THE MAGAZINE

The Criminal Records Manual—Criminal Records in America

By Larry Henry and Derek Hinton; Reviewed by Richard Petraitis, CPP
The Criminal Records Manual—Criminal Records in America: A Complete Guide to Legal, Ethical, and Public Policy Issues and Restrictions, Third Edition. By Larry Henry and Derek Hinton; published by Facts on Demand Press; available from ASIS, item #1815, 703/519-6200 (phone), www.asisonline.org (Web); 350 pages; $24 (ASIS members), $27 (nonmembers).
 
For years, I’ve had a number of public-records manuals sitting on top of my desk. In addition to having information on criminal-history record checks, these books include guidance for financial, business entity, motor vehicle, and other database-related searches. What’s refreshing about this book is that it is focused solely and thoroughly on criminal-history searches.
 
Co-authors Derek Hinton, an employment screening specialist, and Larry Henry, an employment lawyer, have written an employer-friendly book. They first explain why employment screening has become critical to business survival. They break down employer liability concerns surrounding the hiring process, especially as it relates to cases of employee-related workplace violence.
 
As someone intimately involved in the employment screening process, I appreciated the critical-thinking questions posed regarding the laws, rules, and precedents of the U.S. Equal Employment Opportunity Commission (EEOC). For instance, does criminal-history information found during an employer record search actually carry the necessary weight for a candidate rejection under EEOC “job relatedness” definitions?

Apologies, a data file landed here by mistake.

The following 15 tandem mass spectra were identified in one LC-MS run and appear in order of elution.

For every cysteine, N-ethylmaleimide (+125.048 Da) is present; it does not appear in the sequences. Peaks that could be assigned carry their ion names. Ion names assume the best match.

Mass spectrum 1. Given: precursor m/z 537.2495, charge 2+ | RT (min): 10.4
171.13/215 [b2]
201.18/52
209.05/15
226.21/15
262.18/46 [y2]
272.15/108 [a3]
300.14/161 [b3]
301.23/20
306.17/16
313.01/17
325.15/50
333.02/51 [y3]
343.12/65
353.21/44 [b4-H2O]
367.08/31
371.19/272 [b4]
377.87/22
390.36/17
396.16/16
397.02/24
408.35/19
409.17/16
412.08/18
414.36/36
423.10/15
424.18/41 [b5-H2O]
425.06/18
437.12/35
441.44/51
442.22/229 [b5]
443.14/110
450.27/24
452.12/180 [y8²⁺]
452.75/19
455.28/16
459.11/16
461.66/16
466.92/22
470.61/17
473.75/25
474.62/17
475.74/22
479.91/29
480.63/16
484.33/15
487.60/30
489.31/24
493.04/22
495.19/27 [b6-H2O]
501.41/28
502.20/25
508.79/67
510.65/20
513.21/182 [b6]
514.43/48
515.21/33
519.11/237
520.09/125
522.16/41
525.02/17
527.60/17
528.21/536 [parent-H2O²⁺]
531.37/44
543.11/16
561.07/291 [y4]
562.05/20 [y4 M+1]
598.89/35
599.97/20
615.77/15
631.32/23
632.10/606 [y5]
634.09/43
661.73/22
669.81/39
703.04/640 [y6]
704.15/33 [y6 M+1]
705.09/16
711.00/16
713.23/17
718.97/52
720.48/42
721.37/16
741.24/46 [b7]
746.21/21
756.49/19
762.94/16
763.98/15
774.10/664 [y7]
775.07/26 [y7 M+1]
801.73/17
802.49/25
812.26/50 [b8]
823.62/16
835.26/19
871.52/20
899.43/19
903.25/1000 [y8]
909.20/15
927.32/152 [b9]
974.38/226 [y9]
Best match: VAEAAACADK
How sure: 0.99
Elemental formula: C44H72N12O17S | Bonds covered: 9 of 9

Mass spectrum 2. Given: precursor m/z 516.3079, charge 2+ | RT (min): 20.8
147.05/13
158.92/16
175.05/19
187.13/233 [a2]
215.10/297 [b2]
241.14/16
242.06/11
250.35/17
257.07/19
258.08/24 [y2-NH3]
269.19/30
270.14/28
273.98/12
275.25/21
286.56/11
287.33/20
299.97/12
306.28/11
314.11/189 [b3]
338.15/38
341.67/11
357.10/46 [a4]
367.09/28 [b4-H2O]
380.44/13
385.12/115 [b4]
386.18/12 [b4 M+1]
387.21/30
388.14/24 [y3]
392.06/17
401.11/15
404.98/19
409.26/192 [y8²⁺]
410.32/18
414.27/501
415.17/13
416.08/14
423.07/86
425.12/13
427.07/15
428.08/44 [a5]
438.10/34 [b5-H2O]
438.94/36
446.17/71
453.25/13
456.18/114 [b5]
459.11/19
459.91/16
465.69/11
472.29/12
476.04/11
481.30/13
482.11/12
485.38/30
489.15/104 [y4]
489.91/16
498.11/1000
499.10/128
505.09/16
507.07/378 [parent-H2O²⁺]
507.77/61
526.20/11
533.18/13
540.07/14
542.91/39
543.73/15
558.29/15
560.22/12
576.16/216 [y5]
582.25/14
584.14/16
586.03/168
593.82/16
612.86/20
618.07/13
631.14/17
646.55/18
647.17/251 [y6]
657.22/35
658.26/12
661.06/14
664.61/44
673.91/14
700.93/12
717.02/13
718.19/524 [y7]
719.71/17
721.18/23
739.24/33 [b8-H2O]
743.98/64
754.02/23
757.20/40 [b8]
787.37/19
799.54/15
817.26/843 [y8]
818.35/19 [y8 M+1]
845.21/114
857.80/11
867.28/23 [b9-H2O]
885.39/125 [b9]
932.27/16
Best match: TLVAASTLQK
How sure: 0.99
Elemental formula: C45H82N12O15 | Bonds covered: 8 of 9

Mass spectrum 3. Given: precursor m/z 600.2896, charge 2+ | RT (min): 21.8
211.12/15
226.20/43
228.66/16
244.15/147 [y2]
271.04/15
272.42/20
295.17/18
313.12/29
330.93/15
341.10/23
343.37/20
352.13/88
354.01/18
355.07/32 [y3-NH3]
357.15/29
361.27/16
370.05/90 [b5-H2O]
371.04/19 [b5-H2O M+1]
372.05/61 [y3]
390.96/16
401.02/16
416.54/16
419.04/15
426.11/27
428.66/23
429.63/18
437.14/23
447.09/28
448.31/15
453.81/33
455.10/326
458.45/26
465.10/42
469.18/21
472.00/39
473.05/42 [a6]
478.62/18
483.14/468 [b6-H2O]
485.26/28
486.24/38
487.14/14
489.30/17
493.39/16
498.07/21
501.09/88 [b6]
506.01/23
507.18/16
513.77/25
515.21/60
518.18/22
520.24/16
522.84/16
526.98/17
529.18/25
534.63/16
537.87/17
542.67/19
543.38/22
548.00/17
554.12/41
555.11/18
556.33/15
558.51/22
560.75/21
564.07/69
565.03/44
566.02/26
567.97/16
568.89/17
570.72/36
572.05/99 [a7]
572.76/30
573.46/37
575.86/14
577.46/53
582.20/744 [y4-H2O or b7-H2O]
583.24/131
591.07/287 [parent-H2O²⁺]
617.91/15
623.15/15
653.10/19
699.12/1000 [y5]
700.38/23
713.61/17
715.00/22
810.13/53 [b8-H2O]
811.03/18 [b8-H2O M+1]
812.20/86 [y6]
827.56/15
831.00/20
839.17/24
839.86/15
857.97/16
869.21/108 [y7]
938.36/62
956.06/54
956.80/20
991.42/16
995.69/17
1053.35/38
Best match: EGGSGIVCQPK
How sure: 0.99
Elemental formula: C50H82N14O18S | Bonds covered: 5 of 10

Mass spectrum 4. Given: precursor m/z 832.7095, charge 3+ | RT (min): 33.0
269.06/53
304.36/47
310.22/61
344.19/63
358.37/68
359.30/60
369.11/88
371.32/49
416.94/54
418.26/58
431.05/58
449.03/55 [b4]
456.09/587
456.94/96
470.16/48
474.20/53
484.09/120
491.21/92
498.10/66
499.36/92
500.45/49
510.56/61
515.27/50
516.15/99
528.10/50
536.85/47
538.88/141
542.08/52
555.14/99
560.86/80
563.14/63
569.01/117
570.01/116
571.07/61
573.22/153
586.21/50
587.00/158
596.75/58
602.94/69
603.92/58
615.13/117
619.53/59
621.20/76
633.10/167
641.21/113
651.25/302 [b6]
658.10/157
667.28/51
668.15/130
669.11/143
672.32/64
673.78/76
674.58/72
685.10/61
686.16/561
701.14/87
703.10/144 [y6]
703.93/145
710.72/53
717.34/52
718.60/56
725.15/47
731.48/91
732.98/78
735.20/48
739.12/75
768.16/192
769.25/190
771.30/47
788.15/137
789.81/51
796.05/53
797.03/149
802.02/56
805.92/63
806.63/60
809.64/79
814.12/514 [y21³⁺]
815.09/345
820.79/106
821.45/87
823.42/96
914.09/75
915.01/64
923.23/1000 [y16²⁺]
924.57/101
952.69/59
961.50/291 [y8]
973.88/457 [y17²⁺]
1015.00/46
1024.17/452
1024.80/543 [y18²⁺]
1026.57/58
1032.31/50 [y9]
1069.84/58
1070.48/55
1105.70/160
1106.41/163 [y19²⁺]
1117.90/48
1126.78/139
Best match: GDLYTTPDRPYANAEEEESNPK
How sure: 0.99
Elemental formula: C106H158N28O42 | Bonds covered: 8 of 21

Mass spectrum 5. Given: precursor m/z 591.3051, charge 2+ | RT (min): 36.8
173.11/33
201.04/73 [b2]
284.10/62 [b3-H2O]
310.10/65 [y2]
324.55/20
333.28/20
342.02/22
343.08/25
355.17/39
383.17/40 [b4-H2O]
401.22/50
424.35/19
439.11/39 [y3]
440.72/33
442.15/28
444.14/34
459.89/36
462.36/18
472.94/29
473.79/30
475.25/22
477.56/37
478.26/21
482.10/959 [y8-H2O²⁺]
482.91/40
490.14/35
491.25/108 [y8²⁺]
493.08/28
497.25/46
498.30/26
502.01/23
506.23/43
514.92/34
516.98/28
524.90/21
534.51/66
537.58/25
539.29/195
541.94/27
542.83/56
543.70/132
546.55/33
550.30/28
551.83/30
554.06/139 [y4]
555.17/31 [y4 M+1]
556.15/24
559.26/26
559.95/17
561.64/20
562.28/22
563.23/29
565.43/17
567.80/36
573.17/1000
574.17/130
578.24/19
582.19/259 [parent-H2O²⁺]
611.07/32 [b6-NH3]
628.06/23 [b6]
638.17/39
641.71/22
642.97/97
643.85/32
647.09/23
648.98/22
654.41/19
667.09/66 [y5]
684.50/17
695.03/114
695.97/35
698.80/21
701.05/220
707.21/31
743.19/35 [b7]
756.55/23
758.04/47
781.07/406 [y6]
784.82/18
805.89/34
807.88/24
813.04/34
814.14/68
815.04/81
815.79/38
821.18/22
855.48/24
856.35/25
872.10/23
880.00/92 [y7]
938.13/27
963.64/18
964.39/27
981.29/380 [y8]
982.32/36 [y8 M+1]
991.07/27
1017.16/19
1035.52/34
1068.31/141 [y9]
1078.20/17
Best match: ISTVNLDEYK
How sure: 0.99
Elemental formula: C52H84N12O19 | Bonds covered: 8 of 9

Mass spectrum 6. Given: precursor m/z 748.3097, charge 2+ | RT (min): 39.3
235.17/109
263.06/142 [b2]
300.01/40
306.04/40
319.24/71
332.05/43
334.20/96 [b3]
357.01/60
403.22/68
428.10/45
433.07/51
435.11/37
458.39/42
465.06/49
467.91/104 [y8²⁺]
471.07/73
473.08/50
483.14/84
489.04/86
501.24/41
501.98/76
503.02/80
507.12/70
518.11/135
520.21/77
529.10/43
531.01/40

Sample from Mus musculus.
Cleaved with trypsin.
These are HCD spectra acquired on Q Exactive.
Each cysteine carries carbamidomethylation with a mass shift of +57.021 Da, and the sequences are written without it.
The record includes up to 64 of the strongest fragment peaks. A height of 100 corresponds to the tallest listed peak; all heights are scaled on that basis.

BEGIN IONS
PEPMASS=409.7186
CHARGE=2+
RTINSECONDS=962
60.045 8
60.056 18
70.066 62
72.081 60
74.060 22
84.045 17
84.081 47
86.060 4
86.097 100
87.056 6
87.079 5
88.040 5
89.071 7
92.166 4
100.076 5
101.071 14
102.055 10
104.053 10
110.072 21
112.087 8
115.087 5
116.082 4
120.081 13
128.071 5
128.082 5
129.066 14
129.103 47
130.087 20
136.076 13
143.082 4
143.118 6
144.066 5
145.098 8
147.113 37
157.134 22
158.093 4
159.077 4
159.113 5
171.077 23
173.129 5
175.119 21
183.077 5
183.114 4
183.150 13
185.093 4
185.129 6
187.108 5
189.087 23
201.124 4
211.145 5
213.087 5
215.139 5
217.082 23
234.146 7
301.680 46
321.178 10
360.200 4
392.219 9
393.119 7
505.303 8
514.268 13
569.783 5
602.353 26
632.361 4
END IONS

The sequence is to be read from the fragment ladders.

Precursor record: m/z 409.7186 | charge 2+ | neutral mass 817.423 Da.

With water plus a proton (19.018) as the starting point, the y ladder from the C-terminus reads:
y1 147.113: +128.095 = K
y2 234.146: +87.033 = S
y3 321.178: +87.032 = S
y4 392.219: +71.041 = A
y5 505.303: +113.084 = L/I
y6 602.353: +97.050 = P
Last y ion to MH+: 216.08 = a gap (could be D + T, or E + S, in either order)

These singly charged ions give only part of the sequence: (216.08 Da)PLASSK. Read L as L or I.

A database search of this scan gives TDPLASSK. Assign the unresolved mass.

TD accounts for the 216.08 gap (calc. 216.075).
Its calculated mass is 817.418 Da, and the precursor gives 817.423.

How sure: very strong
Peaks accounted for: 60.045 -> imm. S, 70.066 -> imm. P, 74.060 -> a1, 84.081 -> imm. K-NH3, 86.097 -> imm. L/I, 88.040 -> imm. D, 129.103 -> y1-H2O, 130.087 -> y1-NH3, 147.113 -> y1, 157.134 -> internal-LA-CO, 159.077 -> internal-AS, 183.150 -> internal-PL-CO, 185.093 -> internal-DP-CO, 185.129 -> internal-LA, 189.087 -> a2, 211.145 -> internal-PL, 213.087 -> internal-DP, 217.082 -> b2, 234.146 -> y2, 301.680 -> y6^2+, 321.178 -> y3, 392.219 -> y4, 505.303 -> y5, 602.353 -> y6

The book’s greatest omission is common to all such texts covering U.S. employment. It does not help employers consider how to do criminal-history checks on the millions of foreign citizens working in the United States. The Department of Homeland Security’s E-verify, an Internet-based system for confirming an applicant’s work status, run in partnership with the Social Security Administration (SSA), is not mentioned, nor are private vendors listed who can expedite criminal-record searches for companies whose job candidates are Mexican nationals.
 
Nevertheless, The Criminal Records Manual is a first-rate find for security professionals of all levels who have to conduct background searches.

Reviewer: Richard Petraitis, CPP, is a project manager for Hana Security Services, Inc. He is a member of ASIS International.

 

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